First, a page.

UPDATED: Second drugmaker sues FDA over drug marketing, cites Amarin's 'free speech' win

It looks like the federal court ruling last month that Amarin ($AMRN) had the "free speech" right to promote its fish oil product Vascepa for off-label use will become nettlesome to the FDA. A second drugmaker, Pacira, has now filed suit looking for a court to grant it similar permission on the way it markets its pain drug Exparel.

The FDA last year sent the New Jersey company a warning letter for promoting Exparel for pain relief in surgeries not listed on its label, Reuters reports. Its 2011 approval was based on studies in bunionectomies and hemorrhoidectomies.

In an emailed statement, the company explained that its pivotal trials were conducted in soft-tissue (hemorroidectomy) and hard-tissue (bunionectomy) models, which was consistent with the FDA's​ guidance for analgesics seeking a broad indication. The company said, Exparel is indicated for "administration into the surgical site to produce postsurgical analgesia" and the label does not specify any limitations to use based on surgery type.

The product generated sales of $197.6 million, last year, Reuters said, 95% of Pacira's revenue, so having its use restricted could be a big financial blow to the company.

In its action against the agency, Pacira claims the FDA is trying to limit its use after approval and that it has the right to promote it, even for off label uses, as long as its claims are truthful, Reuters reports. Pacira is leaning on last month's decision in a federal court, also in New York. In that case, a judge ruled that the FDA couldn't prohibit Amarin's "truthful" promotion of the omega-3 product for unapproved uses because doing so would violate the protection of free speech. 

Vascepa is approved to treat patients with superhigh levels of triglyceride fat in their blood but Amarin was seeking approval to treat patients with lower triglycerides and sued in an effort to be able to promote the drug for use in that patient population. It has a study that shows that it does lower triglycerides in that population. When the FDA declined to approve it for that use, it pointed out there were studies questioning whether lowering triglycerides actually has much impact on preventing strokes or hearts attacks for patients with the condition. The FDA is expected to appeal the Amarin decision.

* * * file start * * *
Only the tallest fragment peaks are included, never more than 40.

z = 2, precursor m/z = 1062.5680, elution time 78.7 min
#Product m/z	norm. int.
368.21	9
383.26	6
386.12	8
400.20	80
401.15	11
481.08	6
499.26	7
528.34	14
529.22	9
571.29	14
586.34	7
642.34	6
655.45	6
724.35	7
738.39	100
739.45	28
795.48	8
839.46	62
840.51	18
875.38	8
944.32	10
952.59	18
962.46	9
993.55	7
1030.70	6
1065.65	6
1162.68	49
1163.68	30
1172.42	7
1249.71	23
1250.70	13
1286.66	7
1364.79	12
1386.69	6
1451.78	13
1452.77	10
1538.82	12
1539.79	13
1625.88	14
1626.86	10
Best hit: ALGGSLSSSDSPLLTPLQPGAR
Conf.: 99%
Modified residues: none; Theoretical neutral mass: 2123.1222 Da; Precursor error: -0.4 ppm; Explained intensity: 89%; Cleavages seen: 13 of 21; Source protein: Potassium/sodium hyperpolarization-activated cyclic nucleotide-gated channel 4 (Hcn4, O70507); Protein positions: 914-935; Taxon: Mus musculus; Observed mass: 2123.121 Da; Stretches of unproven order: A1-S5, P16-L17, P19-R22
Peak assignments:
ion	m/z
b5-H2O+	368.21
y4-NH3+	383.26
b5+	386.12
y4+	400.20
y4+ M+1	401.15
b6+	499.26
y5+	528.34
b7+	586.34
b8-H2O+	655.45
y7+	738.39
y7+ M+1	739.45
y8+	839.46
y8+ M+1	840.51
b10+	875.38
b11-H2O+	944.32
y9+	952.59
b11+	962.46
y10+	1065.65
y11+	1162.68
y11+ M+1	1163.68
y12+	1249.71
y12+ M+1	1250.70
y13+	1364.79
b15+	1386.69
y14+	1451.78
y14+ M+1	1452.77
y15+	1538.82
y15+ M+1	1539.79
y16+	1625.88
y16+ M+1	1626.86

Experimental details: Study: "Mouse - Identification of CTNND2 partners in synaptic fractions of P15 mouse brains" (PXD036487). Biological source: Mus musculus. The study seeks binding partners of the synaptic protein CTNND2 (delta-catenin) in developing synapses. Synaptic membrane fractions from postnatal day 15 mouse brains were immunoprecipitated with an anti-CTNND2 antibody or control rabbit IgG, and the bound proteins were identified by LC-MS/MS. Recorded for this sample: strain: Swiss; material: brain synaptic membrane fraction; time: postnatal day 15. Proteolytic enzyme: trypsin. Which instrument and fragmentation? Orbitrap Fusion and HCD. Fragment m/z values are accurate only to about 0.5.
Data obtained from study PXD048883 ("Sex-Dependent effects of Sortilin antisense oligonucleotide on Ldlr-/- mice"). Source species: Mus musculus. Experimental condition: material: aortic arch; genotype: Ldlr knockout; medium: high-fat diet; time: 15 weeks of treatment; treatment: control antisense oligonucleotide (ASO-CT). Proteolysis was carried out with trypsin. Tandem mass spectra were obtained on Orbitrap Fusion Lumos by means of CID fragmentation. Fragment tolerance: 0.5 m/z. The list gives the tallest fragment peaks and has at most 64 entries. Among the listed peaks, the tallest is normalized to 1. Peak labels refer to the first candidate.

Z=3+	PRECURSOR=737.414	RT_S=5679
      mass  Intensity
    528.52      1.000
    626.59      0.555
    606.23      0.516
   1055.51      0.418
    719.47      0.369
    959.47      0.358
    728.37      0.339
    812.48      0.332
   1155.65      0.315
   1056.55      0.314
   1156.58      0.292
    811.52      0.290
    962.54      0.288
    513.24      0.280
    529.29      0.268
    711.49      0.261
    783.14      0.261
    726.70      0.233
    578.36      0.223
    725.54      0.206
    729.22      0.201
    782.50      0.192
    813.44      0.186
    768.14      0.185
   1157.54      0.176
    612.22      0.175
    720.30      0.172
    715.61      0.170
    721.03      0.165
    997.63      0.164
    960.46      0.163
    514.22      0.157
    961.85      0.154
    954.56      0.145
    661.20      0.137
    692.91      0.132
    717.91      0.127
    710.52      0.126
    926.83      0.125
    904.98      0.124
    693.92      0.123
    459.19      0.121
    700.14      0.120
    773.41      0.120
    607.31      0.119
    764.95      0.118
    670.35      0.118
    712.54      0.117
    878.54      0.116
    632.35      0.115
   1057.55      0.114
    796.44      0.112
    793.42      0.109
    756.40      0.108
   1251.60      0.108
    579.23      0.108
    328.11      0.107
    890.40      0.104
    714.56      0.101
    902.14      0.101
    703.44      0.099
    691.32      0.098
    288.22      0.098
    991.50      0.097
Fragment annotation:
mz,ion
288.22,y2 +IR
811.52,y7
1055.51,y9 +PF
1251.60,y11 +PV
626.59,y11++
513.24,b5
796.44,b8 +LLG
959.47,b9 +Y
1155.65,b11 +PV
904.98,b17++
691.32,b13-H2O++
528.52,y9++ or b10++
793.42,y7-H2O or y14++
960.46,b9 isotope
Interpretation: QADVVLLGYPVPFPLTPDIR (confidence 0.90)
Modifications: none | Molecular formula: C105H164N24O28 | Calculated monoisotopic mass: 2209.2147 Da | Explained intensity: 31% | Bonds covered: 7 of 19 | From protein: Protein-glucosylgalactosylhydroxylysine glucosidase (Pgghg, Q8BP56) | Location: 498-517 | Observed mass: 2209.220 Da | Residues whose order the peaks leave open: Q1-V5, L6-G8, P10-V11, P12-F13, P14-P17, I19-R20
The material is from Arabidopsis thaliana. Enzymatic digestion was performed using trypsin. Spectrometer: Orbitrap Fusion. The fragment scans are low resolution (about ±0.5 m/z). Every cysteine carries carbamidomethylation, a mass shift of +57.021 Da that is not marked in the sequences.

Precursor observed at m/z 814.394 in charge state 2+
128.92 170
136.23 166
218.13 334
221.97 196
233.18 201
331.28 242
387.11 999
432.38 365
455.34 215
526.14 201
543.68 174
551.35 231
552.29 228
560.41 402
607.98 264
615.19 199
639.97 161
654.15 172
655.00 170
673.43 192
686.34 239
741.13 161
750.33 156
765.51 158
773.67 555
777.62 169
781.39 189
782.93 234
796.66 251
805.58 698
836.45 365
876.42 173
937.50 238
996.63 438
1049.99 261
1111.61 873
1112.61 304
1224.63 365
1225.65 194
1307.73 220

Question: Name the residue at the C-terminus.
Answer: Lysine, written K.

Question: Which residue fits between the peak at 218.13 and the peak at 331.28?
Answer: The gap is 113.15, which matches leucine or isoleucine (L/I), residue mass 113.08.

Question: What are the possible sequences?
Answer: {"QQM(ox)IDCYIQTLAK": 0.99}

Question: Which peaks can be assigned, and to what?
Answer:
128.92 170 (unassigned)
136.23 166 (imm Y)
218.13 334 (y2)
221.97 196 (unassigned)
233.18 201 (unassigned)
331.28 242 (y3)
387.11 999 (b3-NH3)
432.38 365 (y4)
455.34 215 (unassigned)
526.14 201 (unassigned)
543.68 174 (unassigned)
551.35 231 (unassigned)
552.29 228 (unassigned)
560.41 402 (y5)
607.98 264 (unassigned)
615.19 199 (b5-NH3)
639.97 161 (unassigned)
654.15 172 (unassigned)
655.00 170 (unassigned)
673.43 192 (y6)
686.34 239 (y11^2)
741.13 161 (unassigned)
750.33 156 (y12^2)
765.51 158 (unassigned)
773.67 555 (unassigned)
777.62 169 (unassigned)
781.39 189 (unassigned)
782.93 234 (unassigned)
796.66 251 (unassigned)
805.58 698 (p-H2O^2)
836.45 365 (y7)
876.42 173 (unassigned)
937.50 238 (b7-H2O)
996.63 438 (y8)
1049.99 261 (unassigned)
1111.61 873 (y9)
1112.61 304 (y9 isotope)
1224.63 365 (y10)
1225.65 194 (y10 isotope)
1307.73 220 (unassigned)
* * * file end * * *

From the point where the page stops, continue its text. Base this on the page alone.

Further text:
The difference in their cases, Pacira said in the email is that while "both Amarin and Pacira are seeking to share truthful information, in the case of Pacira, that truthful information is for approved, on-label uses of their product." 

The free speech case has been closely monitored by the industry because the FDA has brought actions against drugmakers for their off-label promotions of drugs that many have settled for sums that reach into the billions of dollars. Doctors can use drugs for uses not approved by the FDA and often do but in the past some companies have cherry-picked studies and not always given doctors the full story on potential side effects. The FDA has been working for months on new guidelines for how companies can talk about their products. 

When the Vascepa ruling was handed down, Joel Kurtzberg with Cahill Gordon & Reindel, the firm that represented Amarin, told the New York Times: "This is the first decision, I think, that clearly and unequivocally rebuffs the government's view that off-label promotion can be prosecuted, even if truthful and nonmisleading."

There soon may be a second.

- read the Reuters story

Related Articles:
Amarin wins injunction against FDA in free speech case
You're free to speak, FDA tells Amarin in bid to deflate free-speech suit
Secret doctor letter shows Amarin's true 'free speech' leanings
Amarin sues FDA over 'free speech' issue the agency says it is ready to hash out
Free speech or simply marketing? The FDA is taking that argument public